- In the last book of the Harry Potter series, wandmaker Ollivander explains that wizards and witches can channel magic through just about anything to cast their spells such as an ordinary stick. Without such a crutch, a person's magic will have uncontrolled and unpredictable results — a wand is needed to properly focus the magic into spells. To get the best results they need to use wands that are suited to them. Since a wand is to some extent an Empathic Weapon, it will only work perfectly for someone it likes. The wand choosing ceremony in a wand shop makes sure that this is the case for the customer's wand. Since wands also like to be owned by the strongest wizard/witch possible, they will also switch their loyalties to people who claim them by defeating their previous owners in a contest of magic or strength.
- For example: Hermione can't use Bellatrix's stolen wand very well because she never actually defeated her in such a contest; she remarks that it still feels like a piece of Bellatrix herself.
- In the Ravirn series of novels by Kelly McCullough, webgoblins and trolls are usually required to perform spells. Some like the Fates and Eris can cast spells by humming or whistling tunes, but this is usually more difficult and slower than casting a spell through a webgoblin.
- The trope is lampshaded in one of the Tarma and Kethry short stories where one of Kethry's classmates had stolen their teacher's staff, thinking that it was the secret to his great power. In truth, the only thing special about the staff was that it had been cut to just the right length to help him with his limp.
- A Mage's Power: Beginner mages all require something to focus and direct their magic. This object can be anything but it's usually a manner of weapon such as a staff. Once a mage is no longer a beginner, they don't need anything. Basilard, for instance, is a Greater Mage with decades of experience. He can start a camp fire with a snap of his fingers. His students, Eric and Nolien, require their stave and a spell.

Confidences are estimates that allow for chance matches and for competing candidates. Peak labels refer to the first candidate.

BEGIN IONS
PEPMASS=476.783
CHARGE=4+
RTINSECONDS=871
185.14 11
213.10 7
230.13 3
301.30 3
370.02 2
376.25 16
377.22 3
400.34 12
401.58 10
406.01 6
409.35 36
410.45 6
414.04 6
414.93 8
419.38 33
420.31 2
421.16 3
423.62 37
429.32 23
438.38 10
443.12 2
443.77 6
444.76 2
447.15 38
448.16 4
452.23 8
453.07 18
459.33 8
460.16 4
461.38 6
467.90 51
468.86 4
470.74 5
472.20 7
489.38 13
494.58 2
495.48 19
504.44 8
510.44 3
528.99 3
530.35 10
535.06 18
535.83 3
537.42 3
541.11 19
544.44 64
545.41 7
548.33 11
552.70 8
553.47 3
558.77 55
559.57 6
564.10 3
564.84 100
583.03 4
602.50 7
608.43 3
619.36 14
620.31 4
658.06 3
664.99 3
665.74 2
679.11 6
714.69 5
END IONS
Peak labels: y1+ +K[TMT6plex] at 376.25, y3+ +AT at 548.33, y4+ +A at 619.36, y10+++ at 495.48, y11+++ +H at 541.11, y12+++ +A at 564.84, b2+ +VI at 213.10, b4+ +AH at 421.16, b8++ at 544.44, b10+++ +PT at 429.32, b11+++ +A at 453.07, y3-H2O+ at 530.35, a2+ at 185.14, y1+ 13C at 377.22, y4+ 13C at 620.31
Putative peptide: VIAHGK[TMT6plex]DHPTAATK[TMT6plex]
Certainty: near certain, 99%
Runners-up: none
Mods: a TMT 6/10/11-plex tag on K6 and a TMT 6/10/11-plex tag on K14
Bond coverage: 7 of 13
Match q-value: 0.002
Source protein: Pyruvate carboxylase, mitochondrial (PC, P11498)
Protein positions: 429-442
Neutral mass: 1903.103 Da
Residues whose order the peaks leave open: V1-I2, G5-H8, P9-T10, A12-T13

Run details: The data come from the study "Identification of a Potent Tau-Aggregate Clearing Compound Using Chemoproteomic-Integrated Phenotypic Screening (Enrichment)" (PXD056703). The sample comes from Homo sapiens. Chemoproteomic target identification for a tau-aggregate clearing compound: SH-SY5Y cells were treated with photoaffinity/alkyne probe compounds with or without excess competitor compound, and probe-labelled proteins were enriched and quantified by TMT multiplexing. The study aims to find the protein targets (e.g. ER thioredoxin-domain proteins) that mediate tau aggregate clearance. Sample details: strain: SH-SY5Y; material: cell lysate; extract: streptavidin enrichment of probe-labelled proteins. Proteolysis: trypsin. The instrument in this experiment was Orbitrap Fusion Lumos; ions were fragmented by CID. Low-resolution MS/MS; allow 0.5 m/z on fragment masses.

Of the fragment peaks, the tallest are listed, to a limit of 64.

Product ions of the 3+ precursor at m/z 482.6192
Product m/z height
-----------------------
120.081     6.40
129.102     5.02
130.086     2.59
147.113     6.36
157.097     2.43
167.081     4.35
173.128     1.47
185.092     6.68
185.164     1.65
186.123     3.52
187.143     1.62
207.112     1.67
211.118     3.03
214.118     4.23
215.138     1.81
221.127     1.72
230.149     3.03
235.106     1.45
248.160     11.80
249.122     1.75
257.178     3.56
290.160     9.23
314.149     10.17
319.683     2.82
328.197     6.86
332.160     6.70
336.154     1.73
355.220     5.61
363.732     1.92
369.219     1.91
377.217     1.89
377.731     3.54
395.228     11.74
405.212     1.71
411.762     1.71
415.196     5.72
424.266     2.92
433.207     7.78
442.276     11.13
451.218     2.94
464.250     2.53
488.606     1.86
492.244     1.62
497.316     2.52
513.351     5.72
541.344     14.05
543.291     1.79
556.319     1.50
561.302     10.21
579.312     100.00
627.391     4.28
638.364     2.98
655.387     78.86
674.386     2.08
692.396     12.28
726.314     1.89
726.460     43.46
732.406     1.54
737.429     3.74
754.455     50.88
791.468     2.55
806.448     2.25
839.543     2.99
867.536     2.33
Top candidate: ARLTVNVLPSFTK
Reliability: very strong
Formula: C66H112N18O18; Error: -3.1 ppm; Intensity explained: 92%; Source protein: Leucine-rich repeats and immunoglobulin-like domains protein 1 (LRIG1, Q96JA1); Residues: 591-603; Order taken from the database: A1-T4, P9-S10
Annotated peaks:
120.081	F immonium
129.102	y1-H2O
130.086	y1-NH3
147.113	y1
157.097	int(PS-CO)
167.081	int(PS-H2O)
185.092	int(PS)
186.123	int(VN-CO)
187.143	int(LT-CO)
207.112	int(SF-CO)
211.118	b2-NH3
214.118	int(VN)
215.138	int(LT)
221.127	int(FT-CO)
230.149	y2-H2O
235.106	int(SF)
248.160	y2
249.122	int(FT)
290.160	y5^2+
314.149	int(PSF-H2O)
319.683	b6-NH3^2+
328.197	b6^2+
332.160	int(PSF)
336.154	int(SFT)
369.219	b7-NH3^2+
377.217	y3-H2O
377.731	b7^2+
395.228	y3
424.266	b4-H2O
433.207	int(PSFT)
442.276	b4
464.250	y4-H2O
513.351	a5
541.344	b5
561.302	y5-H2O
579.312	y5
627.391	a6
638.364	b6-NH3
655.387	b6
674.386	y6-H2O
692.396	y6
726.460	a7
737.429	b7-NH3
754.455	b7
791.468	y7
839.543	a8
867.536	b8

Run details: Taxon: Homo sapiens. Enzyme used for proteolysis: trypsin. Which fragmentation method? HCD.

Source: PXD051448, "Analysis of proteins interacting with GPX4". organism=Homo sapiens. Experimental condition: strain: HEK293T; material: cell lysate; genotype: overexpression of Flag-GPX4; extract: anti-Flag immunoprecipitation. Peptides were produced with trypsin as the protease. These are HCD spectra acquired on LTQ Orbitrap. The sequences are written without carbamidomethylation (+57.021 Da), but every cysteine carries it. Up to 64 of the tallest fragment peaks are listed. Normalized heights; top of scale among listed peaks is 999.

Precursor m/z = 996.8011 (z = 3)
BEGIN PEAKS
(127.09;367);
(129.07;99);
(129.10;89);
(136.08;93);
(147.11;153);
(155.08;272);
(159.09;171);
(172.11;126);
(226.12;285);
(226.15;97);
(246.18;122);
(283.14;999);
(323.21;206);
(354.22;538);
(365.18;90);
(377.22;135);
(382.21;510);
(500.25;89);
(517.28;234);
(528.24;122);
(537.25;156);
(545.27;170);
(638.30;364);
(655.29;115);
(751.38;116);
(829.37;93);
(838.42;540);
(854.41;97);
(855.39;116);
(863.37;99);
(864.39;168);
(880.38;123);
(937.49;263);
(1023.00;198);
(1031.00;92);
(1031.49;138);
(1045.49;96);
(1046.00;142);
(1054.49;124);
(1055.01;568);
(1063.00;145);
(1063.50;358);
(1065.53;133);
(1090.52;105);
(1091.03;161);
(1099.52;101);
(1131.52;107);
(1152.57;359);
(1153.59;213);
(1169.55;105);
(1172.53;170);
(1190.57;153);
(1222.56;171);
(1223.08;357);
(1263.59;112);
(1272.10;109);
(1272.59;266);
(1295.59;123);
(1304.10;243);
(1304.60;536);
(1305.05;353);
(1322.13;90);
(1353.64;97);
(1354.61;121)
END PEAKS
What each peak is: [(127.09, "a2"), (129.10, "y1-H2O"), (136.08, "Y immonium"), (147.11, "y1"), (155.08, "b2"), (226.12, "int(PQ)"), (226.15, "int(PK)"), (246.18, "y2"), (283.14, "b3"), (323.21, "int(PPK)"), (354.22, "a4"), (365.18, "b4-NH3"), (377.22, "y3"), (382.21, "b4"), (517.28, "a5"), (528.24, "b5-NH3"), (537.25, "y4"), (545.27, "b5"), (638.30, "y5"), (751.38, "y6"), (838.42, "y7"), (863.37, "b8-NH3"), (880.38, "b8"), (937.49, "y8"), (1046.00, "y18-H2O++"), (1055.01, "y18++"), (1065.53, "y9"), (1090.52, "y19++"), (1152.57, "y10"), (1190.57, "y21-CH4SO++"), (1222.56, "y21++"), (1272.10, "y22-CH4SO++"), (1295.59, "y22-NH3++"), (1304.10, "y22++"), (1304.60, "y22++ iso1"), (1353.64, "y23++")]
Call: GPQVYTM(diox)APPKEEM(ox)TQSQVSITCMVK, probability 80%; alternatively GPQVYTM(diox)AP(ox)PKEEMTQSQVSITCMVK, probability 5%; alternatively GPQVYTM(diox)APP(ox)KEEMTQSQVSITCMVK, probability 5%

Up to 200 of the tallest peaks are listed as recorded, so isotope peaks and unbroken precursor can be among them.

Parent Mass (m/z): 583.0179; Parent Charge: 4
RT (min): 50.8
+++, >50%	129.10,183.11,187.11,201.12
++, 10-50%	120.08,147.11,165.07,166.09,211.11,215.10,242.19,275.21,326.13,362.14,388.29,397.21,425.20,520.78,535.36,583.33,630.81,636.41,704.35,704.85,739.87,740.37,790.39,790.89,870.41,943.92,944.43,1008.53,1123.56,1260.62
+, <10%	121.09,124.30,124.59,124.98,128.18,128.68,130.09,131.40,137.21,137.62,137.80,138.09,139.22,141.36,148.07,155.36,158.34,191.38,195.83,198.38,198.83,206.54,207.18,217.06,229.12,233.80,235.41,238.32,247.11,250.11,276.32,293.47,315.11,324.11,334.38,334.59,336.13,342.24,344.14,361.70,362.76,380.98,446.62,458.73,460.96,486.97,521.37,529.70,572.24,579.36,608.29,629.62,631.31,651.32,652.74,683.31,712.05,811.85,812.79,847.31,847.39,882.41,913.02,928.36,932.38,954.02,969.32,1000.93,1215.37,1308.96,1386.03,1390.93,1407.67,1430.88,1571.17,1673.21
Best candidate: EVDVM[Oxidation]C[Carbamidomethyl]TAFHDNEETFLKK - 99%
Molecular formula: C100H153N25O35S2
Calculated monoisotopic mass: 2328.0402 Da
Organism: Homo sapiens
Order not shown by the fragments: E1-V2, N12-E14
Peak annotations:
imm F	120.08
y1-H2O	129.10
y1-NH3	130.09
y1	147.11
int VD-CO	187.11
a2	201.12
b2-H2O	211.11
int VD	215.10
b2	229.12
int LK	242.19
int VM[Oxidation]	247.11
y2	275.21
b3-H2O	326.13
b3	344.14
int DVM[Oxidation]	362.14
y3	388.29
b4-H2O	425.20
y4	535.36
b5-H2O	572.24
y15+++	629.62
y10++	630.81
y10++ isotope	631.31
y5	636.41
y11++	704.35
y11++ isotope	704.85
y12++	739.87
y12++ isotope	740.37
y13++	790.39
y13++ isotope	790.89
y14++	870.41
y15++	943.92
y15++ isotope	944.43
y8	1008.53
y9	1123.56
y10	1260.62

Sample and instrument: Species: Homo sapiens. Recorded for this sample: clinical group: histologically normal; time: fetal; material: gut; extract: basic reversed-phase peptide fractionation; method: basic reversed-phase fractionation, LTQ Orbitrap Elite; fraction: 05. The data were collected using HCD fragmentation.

- Issac Mendez, the psychic painter from Heroes originally needed to get high on heroin in order to use his precognitive abilities. Even after he learned to do without, it was still easier for him to see the future while high.
- His paintings do become more focused while sober though. When he's sober he can actually focus on a certain person's future, such as Claire or Hiro. On heroin though, he has a tendency to paint the future totally at random.
- In the X-COM series, the Psi-Amps work this way: the abilities of the human psychics are their inner abilities, but they need these devices (and in the second game, an implant) to manifest them, unlike psychic aliens, who can mind-blast you without gadgetry.
- System Shock 2 has Psi Amps used the same way, although they have many more applications than just telepathy.
- Protoss Psi blades from Starcraft seem to work like this.
- The dragon amulet of Jade Empire allow the Spirit Monk to tap into his or her in-born powers and easier usage of ability-augmenting beads. Like most examples of this trope, the SM eventually learns how to function without the amulet. Unlike most examples of this trope the where the crutch is quietly discarded as useless by the hero, the amulet's focusing ability becomes very important to the Big Bad after he steals it.
- In Gargoyles, people who use human magic tend to need a magical object or scrolls to cast spells. The Magus can do it without using one, but it hurts a lot and one too many spells kills him.